Business Highlights 11-18

Factory production dips; wholesale inflation muted

WASHINGTON (AP) - A decline in factory production in October signals that consumers and businesses remain cautious in their spending, with the economic recovery likely to be sluggish.

At the same time, the weak economy is taming inflation. Wholesale prices rose less than expected last month, giving the Federal Reserve more leeway to keep interest rates low to try to spur a stronger economic rebound.

Industrial production edged up 0.1 percent last month, the Fed reported Tuesday. It was the poorest showing since output fell 0.4 percent in June. Since then, industrial output had posted strong gains, helped by a rebound in auto production.

But auto output slipped 1.7 percent last month. That helped drag down total factory output, the biggest portion of industrial production.


3 retailers report solid 3Q but cautious on 4Q

CHICAGO (AP) - Deal-craving shoppers helped a trio of prominent U.S. retailers report Tuesday that their third quarter managed to improve this year.

At Target, in-store revenue rose along with foot traffic during the three-month period, but shoppers were still buying fewer items during each trip. But shoppers at both stores and discount retailer TJX Cos. surprised analysts in seeming more willing to indulge.

Of the retailers that reported Tuesday, TJMaxx's parent company, TJX, fared best, with quarterly profit up 32 percent. It also said early holiday sales are strong. Meanwhile, Saks managed to post a surprise profit for the first time in 18 months as the company began selling more luxury brands starting at lower prices to capture consumers' dollars.


Stocks post modest gains on rise in commodities

NEW YORK (AP) - Stocks finished an erratic session mixed Tuesday as higher commodity prices lifted energy and materials shares.

The meager advances were enough to push stocks to new 13-month highs, though more shares fell than rose at the New York Stock Exchange. The market had zigzagged for much of the day on mixed news from retailers and on industrial production. The Dow Jones industrial average ended up 30.46, or 0.3 percent, at 10,437.42.

A rebound in the dollar after three down days kept investors' appetite for stocks in check. A long-term weakening trend in the dollar since March has been lifting commodities prices and shares of U.S. exporters, which benefit from stronger foreign demand for their goods when the dollar falls.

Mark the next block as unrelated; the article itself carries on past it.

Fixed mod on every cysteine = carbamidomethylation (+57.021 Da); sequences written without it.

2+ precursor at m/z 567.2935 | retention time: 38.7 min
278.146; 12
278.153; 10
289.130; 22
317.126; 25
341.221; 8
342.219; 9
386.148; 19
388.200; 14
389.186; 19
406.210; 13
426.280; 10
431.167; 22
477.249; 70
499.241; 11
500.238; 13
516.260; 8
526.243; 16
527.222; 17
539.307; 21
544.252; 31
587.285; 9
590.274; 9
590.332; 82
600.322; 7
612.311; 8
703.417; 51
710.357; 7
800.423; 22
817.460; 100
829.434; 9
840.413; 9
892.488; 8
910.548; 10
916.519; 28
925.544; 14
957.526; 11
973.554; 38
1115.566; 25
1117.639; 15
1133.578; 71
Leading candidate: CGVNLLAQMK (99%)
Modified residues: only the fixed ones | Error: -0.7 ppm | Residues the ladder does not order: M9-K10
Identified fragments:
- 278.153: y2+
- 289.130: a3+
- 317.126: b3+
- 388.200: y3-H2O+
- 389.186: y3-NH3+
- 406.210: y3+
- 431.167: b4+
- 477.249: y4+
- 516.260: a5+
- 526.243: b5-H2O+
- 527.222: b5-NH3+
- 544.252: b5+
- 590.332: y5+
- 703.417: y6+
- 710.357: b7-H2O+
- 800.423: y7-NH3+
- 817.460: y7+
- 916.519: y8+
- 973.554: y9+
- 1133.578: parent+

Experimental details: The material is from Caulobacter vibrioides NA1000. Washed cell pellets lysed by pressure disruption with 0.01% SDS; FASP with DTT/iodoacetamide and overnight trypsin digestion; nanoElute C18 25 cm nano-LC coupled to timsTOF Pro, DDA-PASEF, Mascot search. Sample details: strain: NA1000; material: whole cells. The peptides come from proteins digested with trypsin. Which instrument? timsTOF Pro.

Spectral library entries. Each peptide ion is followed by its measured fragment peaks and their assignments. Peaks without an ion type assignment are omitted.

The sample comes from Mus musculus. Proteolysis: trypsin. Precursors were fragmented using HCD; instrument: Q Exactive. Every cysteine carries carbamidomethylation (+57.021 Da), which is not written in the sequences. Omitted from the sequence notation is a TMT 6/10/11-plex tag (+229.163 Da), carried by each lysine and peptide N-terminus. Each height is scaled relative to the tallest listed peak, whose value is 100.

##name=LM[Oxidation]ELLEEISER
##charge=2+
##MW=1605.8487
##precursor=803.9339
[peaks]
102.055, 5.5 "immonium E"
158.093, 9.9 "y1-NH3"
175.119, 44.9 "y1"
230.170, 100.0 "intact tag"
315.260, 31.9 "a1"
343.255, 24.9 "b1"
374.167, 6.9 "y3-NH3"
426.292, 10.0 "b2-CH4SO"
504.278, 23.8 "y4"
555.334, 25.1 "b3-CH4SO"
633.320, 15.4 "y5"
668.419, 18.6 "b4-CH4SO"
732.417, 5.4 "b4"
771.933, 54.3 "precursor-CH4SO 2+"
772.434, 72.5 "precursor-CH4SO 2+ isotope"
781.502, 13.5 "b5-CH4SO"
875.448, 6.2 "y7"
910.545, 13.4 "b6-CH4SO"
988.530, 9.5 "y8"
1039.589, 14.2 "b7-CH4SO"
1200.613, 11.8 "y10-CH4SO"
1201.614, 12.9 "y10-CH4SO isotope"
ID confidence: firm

Geithner: US must not drop ball on financial fix

WASHINGTON (AP) - Treasury Secretary Timothy Geithner told Congress on Tuesday that efforts to strengthen the global financial system to prevent another deep crisis will falter if the United States drops the ball on overhauling regulation of its own banking system.

Geithner also echoed remarks by President Barack Obama in Asia that, while the global economy is moving toward a recovery, countries can no longer rely on American consumers to serve as the sole engine of economic growth.

With the president in China wrapping up his first Asian trip, the treasury secretary emphasized that the United States and China "must be at the center of efforts to put the global economy on a more sustainable and balanced growth path."


CIT Group says 3Q loss widened to $1.07 billion

NEW YORK (AP) - Commercial lender CIT Group Inc. provided a further glimpse into its troubled finances, saying it lost $1.07 billion during the third quarter as customers jumped ship and it tried unsuccessfully to avoid filing for bankruptcy protection.

Third-quarter results showed that CIT, one of the nation's largest lenders to small and mid-sized businesses, was struggling to keep its customers and that those that remained during the summer were having difficulties repaying their loans. That points to more uncertainty for the company even after it emerges from bankruptcy protection; many small businesses still have cash flow problems.


Administration widening pursuit of financial fraud

WASHINGTON (AP) - The Obama administration has formed a new task force to target financial fraud - replacing an earlier corporate fraud task force.

Attorney General Eric Holder says the new group will have a broader scope - and incorporate state investigators as well as federal agencies - to investigate and prosecute financial crimes that worsened the market collapse.